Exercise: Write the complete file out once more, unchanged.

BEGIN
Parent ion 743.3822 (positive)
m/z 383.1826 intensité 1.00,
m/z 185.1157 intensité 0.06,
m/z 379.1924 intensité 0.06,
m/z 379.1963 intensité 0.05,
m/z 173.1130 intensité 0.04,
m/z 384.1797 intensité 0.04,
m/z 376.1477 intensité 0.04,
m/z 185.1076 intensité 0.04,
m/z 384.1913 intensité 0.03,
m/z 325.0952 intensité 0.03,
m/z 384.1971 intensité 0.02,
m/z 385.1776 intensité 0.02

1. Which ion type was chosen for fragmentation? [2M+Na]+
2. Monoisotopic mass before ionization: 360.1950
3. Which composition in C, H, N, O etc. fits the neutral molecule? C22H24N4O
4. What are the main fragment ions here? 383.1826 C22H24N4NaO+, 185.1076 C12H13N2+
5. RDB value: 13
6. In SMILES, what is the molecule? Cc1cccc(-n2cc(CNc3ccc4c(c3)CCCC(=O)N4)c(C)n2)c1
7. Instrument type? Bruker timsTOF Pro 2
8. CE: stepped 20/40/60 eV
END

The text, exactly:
Parent ion 743.3822 (positive)
m/z 383.1826 intensité 1.00,
m/z 185.1157 intensité 0.06,
m/z 379.1924 intensité 0.06,
m/z 379.1963 intensité 0.05,
m/z 173.1130 intensité 0.04,
m/z 384.1797 intensité 0.04,
m/z 376.1477 intensité 0.04,
m/z 185.1076 intensité 0.04,
m/z 384.1913 intensité 0.03,
m/z 325.0952 intensité 0.03,
m/z 384.1971 intensité 0.02,
m/z 385.1776 intensité 0.02

1. Which ion type was chosen for fragmentation? [2M+Na]+
2. Monoisotopic mass before ionization: 360.1950
3. Which composition in C, H, N, O etc. fits the neutral molecule? C22H24N4O
4. What are the main fragment ions here? 383.1826 C22H24N4NaO+, 185.1076 C12H13N2+
5. RDB value: 13
6. In SMILES, what is the molecule? Cc1cccc(-n2cc(CNc3ccc4c(c3)CCCC(=O)N4)c(C)n2)c1
7. Instrument type? Bruker timsTOF Pro 2
8. CE: stepped 20/40/60 eV